As well as this work a Questionnaire addressed to members of the audiences were left on the seats in the hall for concerts given at the Birmingham Symphony Hall, the Barbican Hall, the Royal Opera House and the Royal Festival Hall during 1993. It consisted of a single sheet of paper with a letter on one side, explaining the reason for the questionnaire and on the other side the questionnaire itself. The letter explained that the MPRC was engaged in an enquiry into listeners expectations when listening to ‘live’ and ‘recorded’ music, and the effect that performing at concerts and in the recording studio has on the artists themselves and that they were comparing recordings made in a studio with those made at concert performances. As well as the nearly 250 detailed replies to the questionnaire that were returned there were meetings with members of record societies when these questions were discussed.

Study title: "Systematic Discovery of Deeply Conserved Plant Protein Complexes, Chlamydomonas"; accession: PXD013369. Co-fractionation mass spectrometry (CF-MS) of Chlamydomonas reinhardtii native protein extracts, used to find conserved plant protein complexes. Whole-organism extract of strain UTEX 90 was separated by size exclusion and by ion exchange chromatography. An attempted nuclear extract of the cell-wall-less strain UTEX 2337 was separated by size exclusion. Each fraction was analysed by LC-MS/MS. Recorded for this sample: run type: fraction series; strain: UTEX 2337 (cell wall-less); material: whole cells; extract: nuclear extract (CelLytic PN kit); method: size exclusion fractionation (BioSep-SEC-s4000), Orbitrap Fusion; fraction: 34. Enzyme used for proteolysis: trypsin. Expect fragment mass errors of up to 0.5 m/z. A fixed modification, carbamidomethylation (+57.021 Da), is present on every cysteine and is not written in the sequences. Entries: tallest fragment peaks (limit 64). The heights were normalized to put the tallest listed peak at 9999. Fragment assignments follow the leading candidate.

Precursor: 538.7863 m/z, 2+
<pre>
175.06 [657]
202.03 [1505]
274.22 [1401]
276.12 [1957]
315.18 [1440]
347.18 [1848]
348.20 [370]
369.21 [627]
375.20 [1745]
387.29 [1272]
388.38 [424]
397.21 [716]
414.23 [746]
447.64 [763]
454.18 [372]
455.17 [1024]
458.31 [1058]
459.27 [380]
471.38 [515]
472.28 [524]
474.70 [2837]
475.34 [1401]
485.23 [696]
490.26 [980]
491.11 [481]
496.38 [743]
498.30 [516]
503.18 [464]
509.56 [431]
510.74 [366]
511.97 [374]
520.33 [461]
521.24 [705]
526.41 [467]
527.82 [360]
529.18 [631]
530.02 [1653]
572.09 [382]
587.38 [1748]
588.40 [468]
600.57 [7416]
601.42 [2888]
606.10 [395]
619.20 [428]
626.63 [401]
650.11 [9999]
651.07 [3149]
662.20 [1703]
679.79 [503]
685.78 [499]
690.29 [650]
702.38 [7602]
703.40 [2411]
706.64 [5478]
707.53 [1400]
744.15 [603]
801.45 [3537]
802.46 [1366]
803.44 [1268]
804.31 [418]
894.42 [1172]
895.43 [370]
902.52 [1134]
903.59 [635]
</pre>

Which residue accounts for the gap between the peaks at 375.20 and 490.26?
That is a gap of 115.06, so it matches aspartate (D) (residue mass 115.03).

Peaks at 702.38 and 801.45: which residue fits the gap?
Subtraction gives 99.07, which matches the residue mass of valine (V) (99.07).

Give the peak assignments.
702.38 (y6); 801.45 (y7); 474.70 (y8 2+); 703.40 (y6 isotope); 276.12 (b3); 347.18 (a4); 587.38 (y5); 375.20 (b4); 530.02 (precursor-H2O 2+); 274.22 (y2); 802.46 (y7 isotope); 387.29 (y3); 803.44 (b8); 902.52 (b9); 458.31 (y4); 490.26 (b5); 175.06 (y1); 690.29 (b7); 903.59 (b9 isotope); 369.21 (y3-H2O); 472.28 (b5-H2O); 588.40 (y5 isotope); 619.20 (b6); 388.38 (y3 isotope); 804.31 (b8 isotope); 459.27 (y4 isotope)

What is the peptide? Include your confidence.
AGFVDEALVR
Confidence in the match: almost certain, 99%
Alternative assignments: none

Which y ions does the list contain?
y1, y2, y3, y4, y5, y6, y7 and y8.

The questions, which was quite far ranging were:

Do you listen to music on the radio and on which stations? To your own records and CDs? About how long do you listen to specific programmes or recordings each week and for how long when it is just background to some other activity? How often do you attend a concert or opera performance? What decides you to go – is it the music to be performed, the artists taking part or because you own or have heard a recording of the music or artist? What makes you buy a particular recording – the music, the artist or a critical review? Are you ever disappointed at a concert or at the opera after you have become familiar with the music from a recording? Are you disturbed by any blemishes or distractions that may occur at a concert or opera? Are you ever disappointed when listening to a recording after you have heard the music at a concert or opera? Is the sound quality of a recording of great importance to you? If the tone quality is thin or scratchy, as it can be on older recordings, does this make it unacceptable? Do you use the controls on your equipment to increase/decrease the volume, or to only listen to sections of the music you particularly enjoy?